I think this point about not having to buy any securities despite offering to defend the rate with an unlimited supply of liquidity is significant. We have mentioned this in passing before regarding the Fed’s defense of the Fed Funds rate.
Scott Fullwiler wrote me:
The Fed and other central banks actually don’t change the qty of rbs when they want to change the interest rate target. Under pre-Lehmann operating procedures (that set the target rate above the rate paid on rbs) the demand for rbs is VERY interest inelastic at the qty banks desire to hold to settle payments and meet rr. The Fed essentially just announces a new target, and stands ready to "defend" the target via repos/reverse repos if the mkt doesn’t move to the new rate.
The same approach can be taken anywhere on the Treasury curve. As I said in the term-structure post:
I think this is significant when thinking about bond market vigilantes and the like. But the key takeaway from the Japanese experience is the one I just outlined: sovereign central banks control short-term rates in the currency they issue and through the term structure, they also have some control over longer-term rates. When there is slack in the economy, there is only so far the bond market vigilantes can go. I’m not saying rates can’t rise. I’m saying that that rise is capped if an economy is in a balance sheet recession.
Despite the talk of financial repression, savvy market participants like Bill Gross know the Fed has this power to ‘artificially’ suppress rates. I would argue it is the knowledge that the Fed is able to do so that has people talking about financial repression. Of course, savers don’t have a ‘right’ to a specific rate of return. But, rates are going to be held below what the market would dictate. if you are a fixed income investor in the United States, the only reason to invest in Treasuries then is to benefit from the price appreciation associated with yield suppression that interest rate caps would involve. A better bet is to find yield elsewhere – in high quality, high dividend shares, in corporate bonds or in government bonds in economies that offer a better yield and macroeconomic backdrop. And this is exactly why Gross is looking elsewhere to get bond yield.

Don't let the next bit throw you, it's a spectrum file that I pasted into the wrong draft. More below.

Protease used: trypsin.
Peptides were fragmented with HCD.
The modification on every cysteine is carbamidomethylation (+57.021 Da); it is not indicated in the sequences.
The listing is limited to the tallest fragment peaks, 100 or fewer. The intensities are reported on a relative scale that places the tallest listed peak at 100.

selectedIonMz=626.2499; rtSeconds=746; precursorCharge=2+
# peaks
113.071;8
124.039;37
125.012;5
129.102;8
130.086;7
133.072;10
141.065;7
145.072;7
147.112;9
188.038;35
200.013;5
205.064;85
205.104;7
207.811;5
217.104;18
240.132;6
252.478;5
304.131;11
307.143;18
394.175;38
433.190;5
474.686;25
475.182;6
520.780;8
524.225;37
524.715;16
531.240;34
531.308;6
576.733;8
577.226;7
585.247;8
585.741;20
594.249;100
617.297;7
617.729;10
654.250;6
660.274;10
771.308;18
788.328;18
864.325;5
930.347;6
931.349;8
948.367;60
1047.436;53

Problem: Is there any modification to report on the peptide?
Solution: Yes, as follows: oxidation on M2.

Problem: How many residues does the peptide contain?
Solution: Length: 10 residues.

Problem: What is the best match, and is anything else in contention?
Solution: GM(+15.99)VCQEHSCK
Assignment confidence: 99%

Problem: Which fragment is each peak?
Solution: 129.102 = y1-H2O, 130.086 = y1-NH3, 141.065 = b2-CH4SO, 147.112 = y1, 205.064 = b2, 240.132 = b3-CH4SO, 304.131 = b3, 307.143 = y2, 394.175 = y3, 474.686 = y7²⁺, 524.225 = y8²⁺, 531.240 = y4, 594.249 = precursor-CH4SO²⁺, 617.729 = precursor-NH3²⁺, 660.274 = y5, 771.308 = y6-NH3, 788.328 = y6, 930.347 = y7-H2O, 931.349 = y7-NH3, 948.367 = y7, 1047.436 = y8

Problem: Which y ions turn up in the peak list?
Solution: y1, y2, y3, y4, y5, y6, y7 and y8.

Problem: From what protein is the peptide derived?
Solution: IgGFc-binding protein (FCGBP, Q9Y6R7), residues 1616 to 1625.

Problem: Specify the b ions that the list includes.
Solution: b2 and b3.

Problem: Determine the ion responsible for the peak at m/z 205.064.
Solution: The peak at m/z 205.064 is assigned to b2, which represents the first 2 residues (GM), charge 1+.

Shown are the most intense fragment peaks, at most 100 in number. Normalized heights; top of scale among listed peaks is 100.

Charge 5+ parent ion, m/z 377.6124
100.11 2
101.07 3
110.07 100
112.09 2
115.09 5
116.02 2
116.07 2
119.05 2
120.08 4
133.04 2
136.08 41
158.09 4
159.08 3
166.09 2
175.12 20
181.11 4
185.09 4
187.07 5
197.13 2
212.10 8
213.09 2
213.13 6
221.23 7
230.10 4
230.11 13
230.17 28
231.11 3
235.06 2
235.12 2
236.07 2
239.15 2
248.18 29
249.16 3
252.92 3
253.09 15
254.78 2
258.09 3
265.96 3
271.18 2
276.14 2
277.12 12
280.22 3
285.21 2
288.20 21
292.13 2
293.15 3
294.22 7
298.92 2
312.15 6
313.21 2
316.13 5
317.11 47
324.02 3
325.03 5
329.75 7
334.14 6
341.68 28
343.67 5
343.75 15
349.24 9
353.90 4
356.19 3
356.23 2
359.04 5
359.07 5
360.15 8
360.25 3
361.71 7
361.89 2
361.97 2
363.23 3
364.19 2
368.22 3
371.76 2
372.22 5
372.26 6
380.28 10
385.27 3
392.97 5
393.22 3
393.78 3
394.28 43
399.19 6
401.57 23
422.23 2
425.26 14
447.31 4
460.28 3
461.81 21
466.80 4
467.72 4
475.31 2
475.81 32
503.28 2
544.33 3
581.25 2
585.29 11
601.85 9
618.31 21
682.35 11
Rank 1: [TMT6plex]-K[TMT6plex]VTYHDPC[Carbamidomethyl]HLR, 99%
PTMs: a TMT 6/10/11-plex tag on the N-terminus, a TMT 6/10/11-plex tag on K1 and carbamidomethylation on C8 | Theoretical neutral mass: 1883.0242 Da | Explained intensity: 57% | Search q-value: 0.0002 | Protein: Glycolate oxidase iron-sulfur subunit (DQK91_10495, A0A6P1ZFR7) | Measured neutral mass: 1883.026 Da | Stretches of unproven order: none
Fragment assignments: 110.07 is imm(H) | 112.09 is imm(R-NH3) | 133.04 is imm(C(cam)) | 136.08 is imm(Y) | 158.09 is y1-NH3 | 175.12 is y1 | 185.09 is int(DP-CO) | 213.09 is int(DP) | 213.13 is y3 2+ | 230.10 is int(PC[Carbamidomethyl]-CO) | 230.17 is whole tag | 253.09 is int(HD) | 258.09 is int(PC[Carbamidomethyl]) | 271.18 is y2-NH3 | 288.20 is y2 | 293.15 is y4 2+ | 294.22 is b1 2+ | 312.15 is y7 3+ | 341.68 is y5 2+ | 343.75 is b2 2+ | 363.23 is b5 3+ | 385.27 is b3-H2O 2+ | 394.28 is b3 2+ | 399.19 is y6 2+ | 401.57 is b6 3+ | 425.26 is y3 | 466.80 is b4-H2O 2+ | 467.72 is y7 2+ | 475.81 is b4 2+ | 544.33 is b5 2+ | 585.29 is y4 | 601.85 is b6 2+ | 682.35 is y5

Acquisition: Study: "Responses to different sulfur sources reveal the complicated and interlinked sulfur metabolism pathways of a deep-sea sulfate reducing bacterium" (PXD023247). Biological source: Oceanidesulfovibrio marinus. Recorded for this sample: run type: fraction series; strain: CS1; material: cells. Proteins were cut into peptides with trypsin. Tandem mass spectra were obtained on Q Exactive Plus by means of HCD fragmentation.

Will this policy be a ‘free lunch’? Raghuram Rajan says no and I agree. Savers are the first casualty. But, more importantly, so are consumer balance sheets. Releveraging is exactly what is desired by these kinds of policies both on the monetary and fiscal side. Larry Summers said it well when he quipped:
that the central objective of national economic policy until sustained recovery is firmly established must be increasing… borrowing and lending
If the rate of return is artificially suppressed, you are probably going to get an underinvestment in capital in the sectors where you want it because marginal debtors and marginal projects will be favoured. That leads to malinvestment and longer-term economic underperformance. We have seen over the past generation that the distributional effects of monetary policy are much larger than mainstream economists estimate and ultimately end up in crisis.
My take: the US savings rate will remain low because of the skew in favour of debtors. With private sector debt levels still high, that means future US recessions will be events of extreme levels of private sector deleveraging and public sector deficits